In addition to the change in composition of buildings in the neighborhood, the street has also experienced significant changes since the 1950s. In the mid-1960s, South Bayshore Drive was extended from Southeast Twelfth Street to Southeast Eighth Street. Prior to this change, the properties on Brickell Avenue extended all the way to the bay between the two streets.

In 2004, the Miami City Commission passed a city ordinance to change the name of South Bayshore Drive to Brickell Bay Drive. Whether it was to make the street name more consistent with the neighborhood or to eliminate confusion, the city felt Brickell Bay Drive was a more appropriate name. There may have been confusion given that South Miami Avenue changes into South Bayshore Drive in Coconut Grove.

The Brickell neighborhood has experienced a lot of change in the last half century. There isn’t any place in the neighborhood that highlights that change more than today’s Brickell Bay Drive. It has gone from a quiet neighborhood dotted with garden apartments, single family homes and an iconic hotel, to a street lined with skyscrapers. It won’t take fifty years to see even more change. Brickell is a neighborhood that will continue to evolve as long as there is available land.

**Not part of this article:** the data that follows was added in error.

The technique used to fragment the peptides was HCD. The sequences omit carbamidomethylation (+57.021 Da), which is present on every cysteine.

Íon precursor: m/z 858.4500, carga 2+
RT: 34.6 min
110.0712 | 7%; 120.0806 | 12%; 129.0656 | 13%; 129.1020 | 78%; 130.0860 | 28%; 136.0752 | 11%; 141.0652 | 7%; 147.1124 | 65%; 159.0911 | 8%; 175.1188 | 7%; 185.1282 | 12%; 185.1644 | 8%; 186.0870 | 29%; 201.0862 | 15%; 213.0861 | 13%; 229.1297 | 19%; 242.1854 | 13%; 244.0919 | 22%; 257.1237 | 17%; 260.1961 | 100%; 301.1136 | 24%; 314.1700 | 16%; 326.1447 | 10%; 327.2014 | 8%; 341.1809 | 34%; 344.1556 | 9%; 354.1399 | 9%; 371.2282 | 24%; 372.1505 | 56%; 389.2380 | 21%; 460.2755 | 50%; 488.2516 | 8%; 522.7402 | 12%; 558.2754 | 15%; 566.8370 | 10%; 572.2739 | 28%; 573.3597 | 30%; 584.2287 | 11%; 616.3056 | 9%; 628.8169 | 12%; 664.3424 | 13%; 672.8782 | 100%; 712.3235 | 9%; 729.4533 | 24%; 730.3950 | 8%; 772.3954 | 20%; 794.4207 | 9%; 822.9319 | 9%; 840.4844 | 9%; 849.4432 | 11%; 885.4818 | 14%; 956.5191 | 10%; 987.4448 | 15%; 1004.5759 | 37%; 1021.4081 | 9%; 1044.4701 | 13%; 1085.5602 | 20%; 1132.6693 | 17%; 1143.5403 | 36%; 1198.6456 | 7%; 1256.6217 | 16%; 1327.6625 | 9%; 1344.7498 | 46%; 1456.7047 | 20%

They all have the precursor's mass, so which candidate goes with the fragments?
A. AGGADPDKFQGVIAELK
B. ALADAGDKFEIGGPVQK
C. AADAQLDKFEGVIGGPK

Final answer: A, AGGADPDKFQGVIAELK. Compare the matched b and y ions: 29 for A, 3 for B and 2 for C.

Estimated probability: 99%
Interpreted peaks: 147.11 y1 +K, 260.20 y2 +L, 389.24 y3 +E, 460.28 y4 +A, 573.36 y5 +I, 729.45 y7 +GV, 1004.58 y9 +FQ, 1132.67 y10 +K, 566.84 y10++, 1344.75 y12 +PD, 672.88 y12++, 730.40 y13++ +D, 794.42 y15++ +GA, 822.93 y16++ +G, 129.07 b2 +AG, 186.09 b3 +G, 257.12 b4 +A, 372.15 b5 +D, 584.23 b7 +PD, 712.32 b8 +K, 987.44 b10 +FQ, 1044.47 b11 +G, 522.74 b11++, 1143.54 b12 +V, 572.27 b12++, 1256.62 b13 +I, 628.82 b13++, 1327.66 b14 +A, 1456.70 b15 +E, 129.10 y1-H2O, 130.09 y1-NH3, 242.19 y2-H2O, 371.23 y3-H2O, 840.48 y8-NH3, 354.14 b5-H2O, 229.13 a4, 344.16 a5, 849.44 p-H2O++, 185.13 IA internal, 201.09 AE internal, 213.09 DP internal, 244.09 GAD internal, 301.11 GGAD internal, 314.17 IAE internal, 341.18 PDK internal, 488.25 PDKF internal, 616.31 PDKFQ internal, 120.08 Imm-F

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Resources

  • Wall Street Journal: “W.B. Pearson, Standard Screw President, Dead”, May 21, 1917
  • Miami Herald: “Wealthy Young Widow to Build An Italian Villa on the Bayshore Here”, May 25, 1919
  • Miami Herald: “Huston Wyeth Dies in Miami Home after Long Illness”, January 26, 1925

Images:

  • Cover: Postcard of Brickell Bay Drive in 1950s.
  • Figure 1: Dr. James Jackson Office and Home in 1984.
  • Figure 2: Fredora Court Apartments.
  • Figure 3: Longacre Villa Apartments.
  • Figure 4: South Bay Shore Apartments.
  • Figure 5: Ocean Ranch Hotel Entrance in 1951. Courtesy of Miami-Dade Public Library System as part of the Romer Collection.

1 Comment on "Brickell Bay Drive in 1950s"

  1. Enjoyed your article, it makes me so sad to see old Miami destroyed. Miami is a city that does not conserve its History.
    Thank you.